Wednesday, June 25, 2008

The Paradox of Men in Women’s Studies

Now that I’m done conferencing (though still on the road), you can expect a few posts on my mental fallout from the National Women’s Studies Association annual meeting. The presentations I enjoyed at the Berks were stronger, on the whole, but the NWSA still got me thinking.

My own panel at the NWSA addressed the question of men in the classroom. I was part of this discussion because my university has relatively robust enrollments of men in our women’s and gender studies classes, thanks to a business school requirement that funnels lots of male undergrads in our direction.

Let me just say I really like having men in the classroom. I think it adds a dimension to the discussion that wouldn’t otherwise be present. I recognize that there’s a trade-off: in an all-female space, women will talk more freely about certain issues than with men present. But all it takes is one male to completely change the dynamic - without, however, much immediate gain.

So here’s the paradox: If a classroom is going to be mixed-gender, you’re much better off teaching a bunch of men, not just a token or two.

In my own student days, WS classes tended to be all-female, and any man who ventured to join us was probably on a quest to understand his own non-normative sexuality. He was likely gay or bi or questioning. By the time I taught my first WS in 2002, this was starting to change. I had two male students, both evidently heterosexual, neither quite sure why he was there. One was bright but hid behind his baseball cap, too shy to speak. The other wore a trenchcoat and expressed a certain sympathy for the Columbine shooters.

By now my colleagues and I commonly have 30 to 40 percent men in our courses. This is terrific in that men no longer feel like they’re mere tokens; they’re much more likely to speak up. It’s a great opportunity to broaden the discussion, in my view, and to widen people’s horizons. By this I don’t mean that I get to indoctrinate the guys; try that, and you’ve lost them on day one. The same is just as true for the women, by the way. But I do believe that good ideas will tend to win people over at the end of the day.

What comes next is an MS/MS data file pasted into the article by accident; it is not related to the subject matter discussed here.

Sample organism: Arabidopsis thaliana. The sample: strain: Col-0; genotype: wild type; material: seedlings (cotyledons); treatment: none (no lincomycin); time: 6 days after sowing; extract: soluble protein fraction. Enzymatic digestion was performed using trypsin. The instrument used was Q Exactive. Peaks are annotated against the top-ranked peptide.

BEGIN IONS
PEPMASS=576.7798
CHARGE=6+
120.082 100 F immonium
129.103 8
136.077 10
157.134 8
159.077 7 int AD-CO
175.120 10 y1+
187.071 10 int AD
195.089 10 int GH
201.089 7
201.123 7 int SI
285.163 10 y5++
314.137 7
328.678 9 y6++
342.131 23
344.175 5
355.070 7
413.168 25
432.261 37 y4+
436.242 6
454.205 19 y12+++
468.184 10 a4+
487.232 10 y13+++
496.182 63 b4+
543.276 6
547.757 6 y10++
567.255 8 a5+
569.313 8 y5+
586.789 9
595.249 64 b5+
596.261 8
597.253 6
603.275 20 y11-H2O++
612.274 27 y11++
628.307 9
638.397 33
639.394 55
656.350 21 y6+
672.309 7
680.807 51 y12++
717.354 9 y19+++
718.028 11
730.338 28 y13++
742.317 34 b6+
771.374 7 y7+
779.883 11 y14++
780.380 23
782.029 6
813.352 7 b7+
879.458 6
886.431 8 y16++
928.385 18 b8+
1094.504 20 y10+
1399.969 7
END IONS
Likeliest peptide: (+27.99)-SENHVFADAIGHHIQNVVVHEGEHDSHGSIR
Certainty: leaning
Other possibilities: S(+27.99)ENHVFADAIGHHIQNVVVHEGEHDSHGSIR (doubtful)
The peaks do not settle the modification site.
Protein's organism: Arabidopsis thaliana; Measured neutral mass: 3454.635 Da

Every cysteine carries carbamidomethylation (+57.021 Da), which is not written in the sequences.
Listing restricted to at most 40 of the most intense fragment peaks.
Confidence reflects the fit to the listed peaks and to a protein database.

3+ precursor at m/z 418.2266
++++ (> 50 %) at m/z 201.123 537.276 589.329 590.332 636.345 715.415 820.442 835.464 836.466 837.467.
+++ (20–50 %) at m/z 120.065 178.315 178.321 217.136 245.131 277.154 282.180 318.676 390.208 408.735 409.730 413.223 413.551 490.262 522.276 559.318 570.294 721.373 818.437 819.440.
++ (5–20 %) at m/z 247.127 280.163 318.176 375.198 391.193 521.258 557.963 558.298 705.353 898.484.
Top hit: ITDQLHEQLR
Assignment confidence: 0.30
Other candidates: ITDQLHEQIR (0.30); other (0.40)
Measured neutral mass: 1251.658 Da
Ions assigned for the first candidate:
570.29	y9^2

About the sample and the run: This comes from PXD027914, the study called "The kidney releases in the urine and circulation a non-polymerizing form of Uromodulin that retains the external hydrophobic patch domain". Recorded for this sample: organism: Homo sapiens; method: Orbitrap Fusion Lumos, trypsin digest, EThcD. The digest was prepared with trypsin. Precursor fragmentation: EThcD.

Above 35 to 40 percent, the men can actually start to dominate the conversation, so this can be a mixed blessing, as one of my fellow panelists observed. At his university, however, the WS classes are bristling with football players! I have to admit I’m grateful that I don’t get classes where a full third of the students play on the same team, sit in the same corner, and disrupt the conversation. Yikes! I’m glad I’m not dealing with big blocs of jocks. But another presenter who spoke about this sees it as an opportunity to reach the macho guys and maybe help reduce sexual violence, and so she deals with the discipline issues by working with the coaches.

So the emerging women’s studies classroom is a far cry from the all-female environments that early feminists nurtured and Mary Daly famously decreed. Myself, I’ll gladly deal with the difficulty of balancing male and female participation in exchange for change to discuss not just women but men – and thus gender as a relational system.

Not least, when men reach a certain critical mass, they challenge each other, they take the class more seriously, and they turn in better work. A few years ago, I still saw some serious slackerdom among the men; now, they're performing just as well as the gals. And that makes my job a whole lot more fun.


Sally said...

I was a Women's Studies major and there were always a lot of men (mostly in sports) in the intro-level classes. Apparently this is because men find Women's Studies are a great place to meet women.

Once you got to the higher-level, there was hardly a man in sight. The few who remained either really got into the subject from the intro courses (which is great!) or were, as you noted, trying to find their way and understand their sexuality.

The ones who took it seriously were awesome to have in class though because they really did bring something to the discussion and were able to greatly benefit from the classes.

Sungold said...

Yeah, beyond the intro courses (for us, the first two) the men thin out radically. And it's a pity, as you say.

My colleagues and I have speculated on why we get so many men when they have other options for "getting diversified," as one of my male students put it. We think they may find gender a less threatening category of analysis than race, and so they gravitate toward WS and away from, say, African-American studies. Of course, we talk about race in WS too, so no one's off the hook. :-)

And yes, some of them just see an opportunity to "meet chicks." I had a classroom romance unfold last year and I thought it was quite sweet. They weren't obnoxious about it, and they actually didn't get together until after the class ended, though the sparks were flying.